ABOVE: Residents listen to public comment at 11:55 p.m. July 25 during a county board of supervisors meeting.
The Chesterfield County Board of Supervisors unanimously denied a request from Shoosmith Bros., Inc. to use its granite quarry as a landfill during a July 25 meeting that lasted more than seven hours.
Thirty-four people spoke for almost 90 minutes during public comment that began at 11:55 p.m. Only three were in favor of the request.
Supervisors were swayed by fears that a liner that would encase the 83-acre, 200-feet-deep quarry could fail due to heavy rainfall, an earthquake and other reasons.
Andrea Wortzel, a partner with the Troutman Sanders law firm of Richmond, presented information from three engineering studies that said the plan to encase the quarry was safe. She noted that, in February 2016, the state Department of Environmental Quality issued Shoosmith a permit that said using the quarry as a landfill poses no threat to health and safety.
Wortzel said that a report from Golder Associates that the county used was “based on extreme hypotheticals.”
She noted that quarries are being used as landfills in Bristol on the Tennessee/Virginia line, St. Louis, San Diego, Tulsa and Trenton, Mich.
Shoosmith co-owner Fletcher Kelly has said that the current landfill area has seven or eight years of life left and the company wanted to use the quarry to add another 15 years of life to the landfill. Shoosmith’s contract with Vulcan Materials Co. for use of the quarry expires in 2025.
During public comment, Victoria Rono said that the county could use a landfill in Amelia County when the Shoosmith landfill is full, adding that the Amelia County landfill has 150 years of life left.
“Effluent will flow into [the quarry],” Duncan Holmes said. “It’s not a question of if, it’s a matter of when the liner breaks. I don’t think the technology is going to hold up here.”
“Any benefit is outweighed by the risk,” Elizabeth Kimbriel said. Clapping could be heard after she added, “If Shoosmith had not filled the dump with out-of-state trash, we would not be here tonight.”
Kelly has said that the landfill stopped accepting out-of-state trash in January 2017.
However, Brandon Woods said at last week’s meeting, “When is it not out-of-state trash? When a trailer from New York or New Jersey hooks to a tractor from Virginia.”
Bill Woodfin said he worked for a waste management department. “Our environment is a very complex entity. There are no straight forward answers,” he said, adding that Virginia is the No. 2 importer of out-of-state trash in the nation behind Pennsylvania.
John Wilkenbroad asked what the quarry can be used for when it is closed, and noted that one has been turned into a golf course.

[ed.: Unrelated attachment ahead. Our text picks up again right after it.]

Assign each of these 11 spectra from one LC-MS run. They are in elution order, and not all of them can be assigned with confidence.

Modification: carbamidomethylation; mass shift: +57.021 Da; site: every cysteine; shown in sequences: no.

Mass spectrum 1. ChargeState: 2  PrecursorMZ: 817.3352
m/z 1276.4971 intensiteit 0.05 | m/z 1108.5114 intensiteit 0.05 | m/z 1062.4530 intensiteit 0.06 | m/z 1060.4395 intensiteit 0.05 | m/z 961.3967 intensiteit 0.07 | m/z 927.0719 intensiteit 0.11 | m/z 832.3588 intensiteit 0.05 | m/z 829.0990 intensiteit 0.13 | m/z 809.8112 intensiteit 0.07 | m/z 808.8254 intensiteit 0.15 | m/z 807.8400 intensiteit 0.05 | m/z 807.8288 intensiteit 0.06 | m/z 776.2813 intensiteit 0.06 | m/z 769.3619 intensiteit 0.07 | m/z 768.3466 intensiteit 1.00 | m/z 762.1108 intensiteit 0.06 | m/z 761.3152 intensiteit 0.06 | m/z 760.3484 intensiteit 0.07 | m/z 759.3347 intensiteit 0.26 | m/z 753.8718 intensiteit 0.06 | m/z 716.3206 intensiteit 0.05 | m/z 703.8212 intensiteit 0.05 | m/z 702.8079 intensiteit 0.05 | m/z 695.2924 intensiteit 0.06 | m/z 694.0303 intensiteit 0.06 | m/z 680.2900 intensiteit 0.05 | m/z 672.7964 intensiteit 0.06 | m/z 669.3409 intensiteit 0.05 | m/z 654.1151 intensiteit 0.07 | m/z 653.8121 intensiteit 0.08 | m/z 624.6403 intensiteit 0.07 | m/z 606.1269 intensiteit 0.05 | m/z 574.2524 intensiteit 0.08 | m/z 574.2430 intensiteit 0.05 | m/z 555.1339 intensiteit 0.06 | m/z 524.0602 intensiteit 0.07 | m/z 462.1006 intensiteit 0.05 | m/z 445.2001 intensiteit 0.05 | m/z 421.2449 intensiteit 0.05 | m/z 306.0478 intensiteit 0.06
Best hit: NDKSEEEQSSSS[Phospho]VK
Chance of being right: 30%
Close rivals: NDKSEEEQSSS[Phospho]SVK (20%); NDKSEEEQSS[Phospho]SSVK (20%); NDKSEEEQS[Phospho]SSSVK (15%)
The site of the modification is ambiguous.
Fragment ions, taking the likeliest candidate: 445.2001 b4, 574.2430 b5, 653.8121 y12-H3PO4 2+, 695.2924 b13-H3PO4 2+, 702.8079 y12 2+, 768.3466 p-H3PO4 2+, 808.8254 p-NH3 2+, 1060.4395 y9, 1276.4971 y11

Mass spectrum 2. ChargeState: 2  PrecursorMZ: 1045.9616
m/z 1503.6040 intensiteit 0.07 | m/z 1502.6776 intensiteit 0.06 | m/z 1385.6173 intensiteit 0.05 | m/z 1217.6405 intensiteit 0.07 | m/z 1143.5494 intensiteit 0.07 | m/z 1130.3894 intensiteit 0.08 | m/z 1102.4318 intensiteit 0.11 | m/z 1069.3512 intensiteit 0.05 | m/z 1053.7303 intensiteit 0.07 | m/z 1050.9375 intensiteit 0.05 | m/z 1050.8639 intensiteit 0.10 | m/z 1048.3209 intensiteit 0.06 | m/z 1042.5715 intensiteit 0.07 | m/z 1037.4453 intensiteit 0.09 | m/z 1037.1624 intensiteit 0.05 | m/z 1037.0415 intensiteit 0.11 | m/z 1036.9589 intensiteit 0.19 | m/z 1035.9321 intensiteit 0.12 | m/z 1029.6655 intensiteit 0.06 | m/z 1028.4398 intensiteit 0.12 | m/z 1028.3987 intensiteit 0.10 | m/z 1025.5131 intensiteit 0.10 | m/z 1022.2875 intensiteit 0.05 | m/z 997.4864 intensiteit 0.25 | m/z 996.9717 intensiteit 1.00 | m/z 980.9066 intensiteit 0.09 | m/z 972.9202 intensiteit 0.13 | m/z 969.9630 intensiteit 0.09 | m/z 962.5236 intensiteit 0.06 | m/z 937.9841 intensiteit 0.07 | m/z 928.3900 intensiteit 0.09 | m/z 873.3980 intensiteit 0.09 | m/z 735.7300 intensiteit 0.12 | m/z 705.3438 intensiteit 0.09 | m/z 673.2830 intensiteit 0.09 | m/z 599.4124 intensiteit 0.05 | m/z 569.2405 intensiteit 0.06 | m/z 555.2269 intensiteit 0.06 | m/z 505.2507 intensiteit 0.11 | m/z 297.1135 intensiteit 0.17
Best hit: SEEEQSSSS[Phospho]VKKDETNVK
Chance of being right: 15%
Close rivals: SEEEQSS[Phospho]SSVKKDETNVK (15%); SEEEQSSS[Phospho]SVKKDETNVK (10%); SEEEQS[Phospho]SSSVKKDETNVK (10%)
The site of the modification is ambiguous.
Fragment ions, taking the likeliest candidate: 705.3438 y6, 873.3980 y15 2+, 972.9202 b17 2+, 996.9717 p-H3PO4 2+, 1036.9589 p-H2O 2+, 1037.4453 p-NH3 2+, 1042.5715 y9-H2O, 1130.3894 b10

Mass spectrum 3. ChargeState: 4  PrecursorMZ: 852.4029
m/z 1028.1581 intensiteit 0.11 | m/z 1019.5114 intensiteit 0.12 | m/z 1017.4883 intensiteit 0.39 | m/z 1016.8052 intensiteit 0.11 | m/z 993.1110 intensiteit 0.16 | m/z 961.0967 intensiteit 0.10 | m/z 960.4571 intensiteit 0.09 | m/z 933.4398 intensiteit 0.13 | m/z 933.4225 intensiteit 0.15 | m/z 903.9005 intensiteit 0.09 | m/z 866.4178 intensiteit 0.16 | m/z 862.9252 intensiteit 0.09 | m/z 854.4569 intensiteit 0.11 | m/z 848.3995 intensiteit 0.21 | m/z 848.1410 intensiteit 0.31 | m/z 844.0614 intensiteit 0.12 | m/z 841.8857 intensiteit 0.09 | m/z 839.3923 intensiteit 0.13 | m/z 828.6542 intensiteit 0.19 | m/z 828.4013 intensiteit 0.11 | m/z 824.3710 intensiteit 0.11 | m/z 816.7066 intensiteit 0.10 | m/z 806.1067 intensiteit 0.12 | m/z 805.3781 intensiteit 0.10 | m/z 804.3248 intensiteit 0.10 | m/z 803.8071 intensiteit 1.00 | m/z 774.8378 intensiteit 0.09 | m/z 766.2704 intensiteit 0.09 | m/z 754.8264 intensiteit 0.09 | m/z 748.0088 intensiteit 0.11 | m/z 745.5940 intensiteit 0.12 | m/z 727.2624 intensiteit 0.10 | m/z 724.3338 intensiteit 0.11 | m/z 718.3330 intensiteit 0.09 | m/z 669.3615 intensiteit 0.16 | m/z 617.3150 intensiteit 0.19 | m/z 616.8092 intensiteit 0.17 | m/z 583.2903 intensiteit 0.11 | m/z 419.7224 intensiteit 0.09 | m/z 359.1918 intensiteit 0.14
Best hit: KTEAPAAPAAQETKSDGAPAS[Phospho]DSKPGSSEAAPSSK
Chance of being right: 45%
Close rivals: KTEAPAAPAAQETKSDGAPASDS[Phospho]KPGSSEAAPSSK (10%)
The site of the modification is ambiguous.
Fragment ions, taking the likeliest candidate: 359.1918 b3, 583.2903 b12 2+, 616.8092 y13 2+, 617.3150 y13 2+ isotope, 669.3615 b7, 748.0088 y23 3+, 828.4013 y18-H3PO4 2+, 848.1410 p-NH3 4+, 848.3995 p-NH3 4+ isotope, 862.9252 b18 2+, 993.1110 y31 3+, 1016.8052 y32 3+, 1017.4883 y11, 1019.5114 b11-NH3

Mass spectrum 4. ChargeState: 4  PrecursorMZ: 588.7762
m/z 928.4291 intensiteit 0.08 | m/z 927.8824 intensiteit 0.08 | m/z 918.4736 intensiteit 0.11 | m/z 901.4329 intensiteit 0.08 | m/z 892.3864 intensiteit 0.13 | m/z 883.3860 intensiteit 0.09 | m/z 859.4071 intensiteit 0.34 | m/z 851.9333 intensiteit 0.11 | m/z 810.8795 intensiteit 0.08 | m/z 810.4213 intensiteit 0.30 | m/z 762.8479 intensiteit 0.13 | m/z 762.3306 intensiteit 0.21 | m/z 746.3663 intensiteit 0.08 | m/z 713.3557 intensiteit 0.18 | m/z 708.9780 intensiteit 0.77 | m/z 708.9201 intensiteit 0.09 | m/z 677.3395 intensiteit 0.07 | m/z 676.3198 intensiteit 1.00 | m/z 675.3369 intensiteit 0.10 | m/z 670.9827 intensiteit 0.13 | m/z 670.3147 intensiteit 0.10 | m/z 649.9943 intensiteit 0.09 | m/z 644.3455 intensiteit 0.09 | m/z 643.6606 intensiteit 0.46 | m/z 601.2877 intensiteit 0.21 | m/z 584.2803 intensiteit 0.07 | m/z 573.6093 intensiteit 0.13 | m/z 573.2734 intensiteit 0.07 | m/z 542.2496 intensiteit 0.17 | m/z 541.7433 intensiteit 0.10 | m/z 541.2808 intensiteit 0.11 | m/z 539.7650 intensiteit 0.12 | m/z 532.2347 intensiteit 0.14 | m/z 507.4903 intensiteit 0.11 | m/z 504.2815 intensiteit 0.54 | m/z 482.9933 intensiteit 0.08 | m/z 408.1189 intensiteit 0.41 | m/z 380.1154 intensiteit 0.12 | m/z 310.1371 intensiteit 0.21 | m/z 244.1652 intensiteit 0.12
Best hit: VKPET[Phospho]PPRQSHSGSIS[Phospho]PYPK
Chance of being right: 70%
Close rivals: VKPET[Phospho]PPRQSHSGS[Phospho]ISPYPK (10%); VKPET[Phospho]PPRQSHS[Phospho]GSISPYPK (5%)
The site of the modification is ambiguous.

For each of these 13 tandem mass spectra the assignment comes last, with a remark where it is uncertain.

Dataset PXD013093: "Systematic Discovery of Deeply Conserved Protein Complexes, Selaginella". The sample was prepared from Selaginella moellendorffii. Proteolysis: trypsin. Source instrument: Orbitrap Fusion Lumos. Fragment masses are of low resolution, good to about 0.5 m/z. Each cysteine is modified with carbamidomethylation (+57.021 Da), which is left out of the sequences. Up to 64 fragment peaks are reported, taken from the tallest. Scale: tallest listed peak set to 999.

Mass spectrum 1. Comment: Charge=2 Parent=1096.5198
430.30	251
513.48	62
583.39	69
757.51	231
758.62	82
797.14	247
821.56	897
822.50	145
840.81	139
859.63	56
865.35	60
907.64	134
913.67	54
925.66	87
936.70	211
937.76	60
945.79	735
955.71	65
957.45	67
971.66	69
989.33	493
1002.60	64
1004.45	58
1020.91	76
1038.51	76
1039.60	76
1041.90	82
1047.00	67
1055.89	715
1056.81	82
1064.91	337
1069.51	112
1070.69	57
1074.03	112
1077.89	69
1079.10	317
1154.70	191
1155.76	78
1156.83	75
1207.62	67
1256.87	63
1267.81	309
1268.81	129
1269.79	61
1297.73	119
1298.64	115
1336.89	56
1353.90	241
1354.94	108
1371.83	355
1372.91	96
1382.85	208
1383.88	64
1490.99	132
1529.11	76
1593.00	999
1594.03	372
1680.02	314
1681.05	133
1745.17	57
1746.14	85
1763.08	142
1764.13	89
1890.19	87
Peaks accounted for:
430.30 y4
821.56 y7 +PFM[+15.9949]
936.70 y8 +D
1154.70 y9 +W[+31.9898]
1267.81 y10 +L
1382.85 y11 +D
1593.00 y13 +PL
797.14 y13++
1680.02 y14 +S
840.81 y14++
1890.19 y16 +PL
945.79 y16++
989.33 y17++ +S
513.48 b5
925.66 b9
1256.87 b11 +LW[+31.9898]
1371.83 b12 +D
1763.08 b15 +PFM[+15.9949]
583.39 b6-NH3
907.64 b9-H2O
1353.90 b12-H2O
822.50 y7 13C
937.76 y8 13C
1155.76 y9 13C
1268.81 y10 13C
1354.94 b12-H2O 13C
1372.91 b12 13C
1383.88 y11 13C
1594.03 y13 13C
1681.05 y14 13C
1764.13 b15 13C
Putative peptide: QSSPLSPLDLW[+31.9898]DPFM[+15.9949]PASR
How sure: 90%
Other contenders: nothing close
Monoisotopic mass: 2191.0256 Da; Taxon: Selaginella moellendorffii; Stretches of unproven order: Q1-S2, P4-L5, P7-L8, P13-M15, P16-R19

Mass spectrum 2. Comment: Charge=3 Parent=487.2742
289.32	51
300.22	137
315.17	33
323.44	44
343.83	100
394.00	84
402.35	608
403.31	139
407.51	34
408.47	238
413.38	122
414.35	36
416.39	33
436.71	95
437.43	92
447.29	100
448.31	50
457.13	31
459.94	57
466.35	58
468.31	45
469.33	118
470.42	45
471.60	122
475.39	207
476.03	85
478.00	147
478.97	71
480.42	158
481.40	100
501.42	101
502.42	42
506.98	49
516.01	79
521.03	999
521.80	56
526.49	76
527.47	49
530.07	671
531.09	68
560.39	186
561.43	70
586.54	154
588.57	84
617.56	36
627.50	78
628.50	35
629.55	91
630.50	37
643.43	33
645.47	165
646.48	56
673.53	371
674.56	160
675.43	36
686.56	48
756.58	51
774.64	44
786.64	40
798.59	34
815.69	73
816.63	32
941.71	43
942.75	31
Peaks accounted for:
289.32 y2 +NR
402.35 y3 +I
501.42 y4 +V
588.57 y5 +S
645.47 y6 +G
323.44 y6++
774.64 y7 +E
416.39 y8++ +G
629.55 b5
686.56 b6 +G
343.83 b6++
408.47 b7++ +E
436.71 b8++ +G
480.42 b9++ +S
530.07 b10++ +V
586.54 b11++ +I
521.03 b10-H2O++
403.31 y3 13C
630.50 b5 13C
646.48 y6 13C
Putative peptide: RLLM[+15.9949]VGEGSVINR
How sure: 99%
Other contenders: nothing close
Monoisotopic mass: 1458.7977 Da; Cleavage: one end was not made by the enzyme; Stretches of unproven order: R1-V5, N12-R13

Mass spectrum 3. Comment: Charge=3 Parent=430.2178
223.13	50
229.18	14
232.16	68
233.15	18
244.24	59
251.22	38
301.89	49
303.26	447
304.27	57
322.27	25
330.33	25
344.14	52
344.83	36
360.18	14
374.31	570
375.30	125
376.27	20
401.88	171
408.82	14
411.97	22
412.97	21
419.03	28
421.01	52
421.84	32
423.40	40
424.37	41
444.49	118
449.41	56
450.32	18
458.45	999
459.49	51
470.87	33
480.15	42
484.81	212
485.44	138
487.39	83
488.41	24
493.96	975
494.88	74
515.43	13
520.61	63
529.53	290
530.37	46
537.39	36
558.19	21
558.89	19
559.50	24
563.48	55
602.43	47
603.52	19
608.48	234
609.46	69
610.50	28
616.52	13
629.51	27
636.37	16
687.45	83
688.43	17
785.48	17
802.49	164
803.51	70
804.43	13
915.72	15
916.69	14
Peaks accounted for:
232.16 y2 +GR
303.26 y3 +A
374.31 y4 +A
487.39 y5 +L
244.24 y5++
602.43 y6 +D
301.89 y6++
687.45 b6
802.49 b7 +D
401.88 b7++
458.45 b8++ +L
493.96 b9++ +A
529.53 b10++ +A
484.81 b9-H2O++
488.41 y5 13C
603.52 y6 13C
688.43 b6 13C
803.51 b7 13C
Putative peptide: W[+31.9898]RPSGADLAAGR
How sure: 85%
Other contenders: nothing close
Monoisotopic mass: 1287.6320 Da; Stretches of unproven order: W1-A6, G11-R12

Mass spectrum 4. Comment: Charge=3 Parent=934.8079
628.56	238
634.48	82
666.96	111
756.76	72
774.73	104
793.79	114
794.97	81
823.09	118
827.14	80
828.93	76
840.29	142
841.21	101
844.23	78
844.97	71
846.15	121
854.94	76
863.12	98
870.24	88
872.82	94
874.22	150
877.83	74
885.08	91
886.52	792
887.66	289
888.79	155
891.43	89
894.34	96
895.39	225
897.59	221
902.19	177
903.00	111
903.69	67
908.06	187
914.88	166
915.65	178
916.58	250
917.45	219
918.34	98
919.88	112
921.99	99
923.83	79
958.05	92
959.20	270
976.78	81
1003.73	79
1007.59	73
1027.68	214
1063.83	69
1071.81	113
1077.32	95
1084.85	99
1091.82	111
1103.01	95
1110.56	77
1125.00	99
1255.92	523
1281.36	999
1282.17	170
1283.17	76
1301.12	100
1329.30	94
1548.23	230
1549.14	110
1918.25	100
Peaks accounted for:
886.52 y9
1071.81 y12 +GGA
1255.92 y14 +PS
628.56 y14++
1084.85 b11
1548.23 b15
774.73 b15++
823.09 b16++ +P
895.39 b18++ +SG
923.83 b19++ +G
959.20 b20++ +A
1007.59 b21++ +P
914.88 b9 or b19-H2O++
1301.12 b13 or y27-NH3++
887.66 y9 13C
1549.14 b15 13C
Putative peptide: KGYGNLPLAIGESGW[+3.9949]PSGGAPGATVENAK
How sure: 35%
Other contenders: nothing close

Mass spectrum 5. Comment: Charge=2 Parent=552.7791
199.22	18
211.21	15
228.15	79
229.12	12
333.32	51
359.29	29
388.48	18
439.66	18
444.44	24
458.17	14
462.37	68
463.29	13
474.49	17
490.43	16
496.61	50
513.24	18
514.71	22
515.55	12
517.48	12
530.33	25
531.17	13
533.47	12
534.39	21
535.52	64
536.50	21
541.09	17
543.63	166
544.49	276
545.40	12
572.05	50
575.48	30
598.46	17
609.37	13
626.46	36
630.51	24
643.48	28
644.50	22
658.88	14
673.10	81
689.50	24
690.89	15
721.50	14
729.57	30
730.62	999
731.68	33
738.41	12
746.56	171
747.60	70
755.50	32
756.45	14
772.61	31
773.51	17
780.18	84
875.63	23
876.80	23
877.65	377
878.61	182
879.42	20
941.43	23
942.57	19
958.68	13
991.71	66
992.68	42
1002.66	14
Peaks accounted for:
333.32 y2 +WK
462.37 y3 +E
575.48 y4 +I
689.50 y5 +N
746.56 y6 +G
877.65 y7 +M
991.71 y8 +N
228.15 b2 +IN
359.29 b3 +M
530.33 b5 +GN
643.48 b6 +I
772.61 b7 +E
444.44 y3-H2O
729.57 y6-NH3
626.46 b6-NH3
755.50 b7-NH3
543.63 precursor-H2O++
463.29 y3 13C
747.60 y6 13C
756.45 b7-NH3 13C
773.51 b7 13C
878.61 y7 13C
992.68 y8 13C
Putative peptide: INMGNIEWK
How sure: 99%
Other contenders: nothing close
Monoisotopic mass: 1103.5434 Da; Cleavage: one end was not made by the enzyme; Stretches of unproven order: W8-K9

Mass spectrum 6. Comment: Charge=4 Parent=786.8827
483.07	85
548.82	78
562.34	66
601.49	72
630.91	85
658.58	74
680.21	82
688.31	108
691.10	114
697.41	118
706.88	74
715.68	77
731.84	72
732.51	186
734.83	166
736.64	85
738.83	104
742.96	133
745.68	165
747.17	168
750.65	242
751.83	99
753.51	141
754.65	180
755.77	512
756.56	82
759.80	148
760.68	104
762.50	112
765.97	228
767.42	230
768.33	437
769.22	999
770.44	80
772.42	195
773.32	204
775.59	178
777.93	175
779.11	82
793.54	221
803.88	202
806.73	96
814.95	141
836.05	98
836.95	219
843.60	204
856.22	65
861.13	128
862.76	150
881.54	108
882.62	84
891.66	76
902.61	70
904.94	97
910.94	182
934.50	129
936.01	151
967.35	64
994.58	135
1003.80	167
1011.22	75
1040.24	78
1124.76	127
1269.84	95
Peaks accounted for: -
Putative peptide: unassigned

Ray Walsh said the stench from the landfill was unbearable in the early 1990s. “[Previous] management was cavalier and dismissive in trying to solve the problem,” he said, adding that the current ownership has been much more proactive.
Walsh said the Golder report contained “a lot of presumptions and conjecture. [Shoosmith’s] actions inspired confidence that their quarry decision could be successful,” he said.
Bobbi Paxton said that when the landfill opened in 1976, “there was hardly anything out this way.” Now, some 1,500-plus homes are located nearby in the Highlands subdivision.
“Our pets are sick. They go outside, and they get sick,” said Tim Gilbert. “There’s something really wrong here.”
Dan Oros said that he is a geologist and the company he works for has monitored 42 landfills. “Liners can fail,” he said, adding that liners can get punctured and no one would see it. “The landfills I designed failed. If they didn’t fail, people like myself wouldn’t have jobs. Why bring it into our community?”
Todd Jenkins said he lives in the Woodland Pond subdivision near the landfill. “They’re doing everything they can to mitigate the smell. It’s not enough,” he said. “This morning I was driving up Beach Road with the windows closed and the AC on. It was atrocious.” He noted that the largest state park in Virginia is located nearby. “The first thing they smell going to Pocahontas State Park is the trash,” he said.
In closing, Wortzel said that both Golder reports from 2015 and 2018 said Shoosmith’s plan “is the best design it could be. It’s the best engineering there is.”
“It may take 35 years before it becomes a problem,” Golder representative Mike Williams said.
Williams noted that the regulations the DEQ uses were written in 1976.
In 2015, Golder said that such a quarry/landfill design had a “very small chance of failure,” but “the knowledge of public landfills has gone up in the last few years. We have theories why deep, wet landfills are more likely to be elevated temperature landfills.” He pegged the chances that using the quarry as a landfill would result in elevated temperatures as “one in two,” but it wouldn’t be accessible because it’s in a quarry, he said.
Chesterfield’s director of general services, Clay Bowles, recommended denial, and said 300 degrees could be reached inside a quarry landfill.
Responding to a question from supervisor Chris Winslow, Wortzel said the highest recorded temperature at the landfill is 140 degrees.
“I can’t make the determination that it would be safe,” supervisor James Holland said. His motion to deny Shoosmith’s request was seconded by Leslie Haley. After the vote, the meeting ended at 1:19 a.m.